Oklahoma Gas plans new emissions controls for coal units

While some of the underlying clean air rules are in flux, Oklahoma Gas & Electric plans several new emissions-control projects, said an integrated resource plan that the utility filed Oct. 9 with the Arkansas Public Service Commission.

The planned projects include:

  • Low NOX Burners on seven units, start construction in February 2013, finish February 2017, $122m cost;
  • Dry Sorbent Injection on five units, construction start February 2014, finish May 2015, $126m cost; and
  • Activated Carbon Injection on five units, construction start February 2014, finish May 2015, cost $21m.

OG&E, a unit of OGE Energy Corp. (NYSE: OGE), said it believes that it is premature to move forward with installation of SO2 dry scrubbers at this point, which is something the U.S. Environmental Protection Agency has been pushing for under its Regional Haze rules.

OG&E’s generation resources include coal-fired units, gas-fired steam units, gas-fired combined cycle (CC) units, gas-fired combustion turbine (CT) units and wind facilities. In 2011, OG&E generated about 59% of its electric energy from burning low-sulfur Wyoming coal at its coal units, 35% from natural gas and 6% from wind.

OG&E owns 51% of the gas-fired Redbud plant and 77% of the gas-fired McClain plant. All other facilities are fully owned by OG&E. OG&E is the operator of all of its plants, including McClain and Redbud. OG&E purchases 320 MW from AES Corp.’s (NYSE: AES) coal-fired plant at Shady Point and 120 MW from the natural gas-fired combined cycle PowerSmith plant. OG&E currently has four wind energy purchase power agreements: Sooner Wind at 50 MW, Keenan at 151.8 MW, Taloga at 130 MW and Blackwell at 60 MW.

The latest Capability Report was published in December 2011 and reported a net capability of 6,383 MW from OG&E’s nine fossil fuel power plants. The Crossroads wind farm has since been added to OG&E’s fleet and brings the net capability to 6,390 MW. The coal units are: Muskogee Unit 4, with 504 MW of capacity; Muskogee Unit 5, with 500 MW; Muskogee Unit 6, with 506 MW; Sooner Unit 1, with 515 MW; and Sooner Unit 2, with 523 MW.

Some gas-fired capacity on the retirement list

Previous resource plans assumed that each unit in OG&E’s fleet would perform for the entire study period. Since the last IRP, several studies have been conducted to analyze potential retirement dates. The first study analyzed gas-fired steam units and identified their expected end of life. The second study considered the economic impact of earlier retirements of those units. The third study is an evaluation of the gas-fired Enid and Woodward plants.

In 2012, consultant Burns & McDonnell completed a Condition Assessment Study for the gas-fired Mustang, Horseshoe Lake and Seminole plants. Based on this analysis, OG&E plans to retire these units by January 1st of various years, with the only retirements this decade being Mustang Unit 1 (50 MW) in 2016 and Mustang Unit 2 (50 MW) in 2018. These expected end-of-life projections are dependent on currently planned plant funding levels, future unit operations, and assuming the current set of environmental regulations.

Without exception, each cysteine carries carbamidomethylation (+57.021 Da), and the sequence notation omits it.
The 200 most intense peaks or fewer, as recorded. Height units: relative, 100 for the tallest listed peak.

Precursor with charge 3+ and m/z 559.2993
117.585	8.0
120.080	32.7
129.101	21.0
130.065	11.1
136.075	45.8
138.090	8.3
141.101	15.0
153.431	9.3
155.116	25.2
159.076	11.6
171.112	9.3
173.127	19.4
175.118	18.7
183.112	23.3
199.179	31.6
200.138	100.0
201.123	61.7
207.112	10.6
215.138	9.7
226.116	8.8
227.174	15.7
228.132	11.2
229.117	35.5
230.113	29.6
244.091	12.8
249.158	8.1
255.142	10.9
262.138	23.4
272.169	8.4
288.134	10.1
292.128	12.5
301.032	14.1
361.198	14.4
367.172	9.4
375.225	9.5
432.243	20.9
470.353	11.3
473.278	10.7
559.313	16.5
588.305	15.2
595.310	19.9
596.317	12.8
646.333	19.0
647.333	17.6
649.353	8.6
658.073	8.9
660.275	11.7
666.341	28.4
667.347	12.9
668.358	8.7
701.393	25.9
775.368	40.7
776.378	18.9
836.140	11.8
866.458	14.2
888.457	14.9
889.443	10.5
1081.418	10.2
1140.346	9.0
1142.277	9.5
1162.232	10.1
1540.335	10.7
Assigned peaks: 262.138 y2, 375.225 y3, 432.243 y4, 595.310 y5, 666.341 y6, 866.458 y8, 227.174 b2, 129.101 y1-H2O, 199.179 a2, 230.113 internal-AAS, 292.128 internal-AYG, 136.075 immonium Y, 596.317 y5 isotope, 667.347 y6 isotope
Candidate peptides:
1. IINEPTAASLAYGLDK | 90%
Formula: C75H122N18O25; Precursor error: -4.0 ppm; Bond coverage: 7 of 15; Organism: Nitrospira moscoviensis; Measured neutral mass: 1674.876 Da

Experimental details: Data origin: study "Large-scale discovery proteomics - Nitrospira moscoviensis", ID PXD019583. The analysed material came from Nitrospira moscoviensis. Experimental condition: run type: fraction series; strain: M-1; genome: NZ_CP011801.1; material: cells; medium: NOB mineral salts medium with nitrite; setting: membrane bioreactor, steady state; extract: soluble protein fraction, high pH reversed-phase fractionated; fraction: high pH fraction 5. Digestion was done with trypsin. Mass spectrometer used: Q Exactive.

The Enid and Woodward gas plants have five combustion turbines that were built in the mid-1960s. These plants have a combined rated capacity of about 53 MW. Enid and Woodward require an investment need of approximately $7m and an annual O&M expense of about $475,000. Emission reduction requirements will require installation of Selective Catalytic Reduction (SCR) to control NOx emissions. OG&E estimates these controls will cost at least $5m per generating unit. Installing controls significantly increases the cost of operating the Enid and Woodward plants but is still lower than the cost of a new CT.

An alternative to investing in the Enid and Woodward plants is to install chillers at the McClain and Redbud plants. Chillers increase summer capability to a similar value as winter capability. OG&E’s portion of each plant’s capability increases by about 40 MW at an approximate cost of $15m per plant. Annual O&M would increase at each plant by about $155,000. Based on this analysis, OG&E will continue to consider installing chillers on McClain and Redbud as an alternative to investing in Enid and Woodward.

Haze rule pushing utility toward major coal unit spending

As required by the federal Regional Haze rule, the state of Oklahoma evaluated the installation of Best Available Retrofit Technology (BART) to reduce emissions that cause or contribute to regional haze from certain sources within the state that were built between 1962 and 1977. Certain units at the Horseshoe Lake, Seminole, Muskogee and Sooner plants were evaluated for BART.

In February 2010, Oklahoma submitted its State Implementation Plan (SIP) to the U.S. Environmental Protection Agency, which set forth the state’s plan for compliance with the haze rule. The Oklahoma SIP included requirements for reducing emissions of NOX and SO2 from OG&E’s seven BART-eligible units at Seminole, Muskogee and Sooner. The SIP also included a waiver from BART requirements for all eligible units at the Horseshoe Lake plant based on air modeling that showed no significant impact on visibility in nearby national parks and wilderness areas. The SIP concluded that BART for reducing NOX emissions at all of the subject units should be the installation of low NOX burners with overfire air (flue gas recirculation was also required on two of the units) and set forth associated NOX emission rates and limits.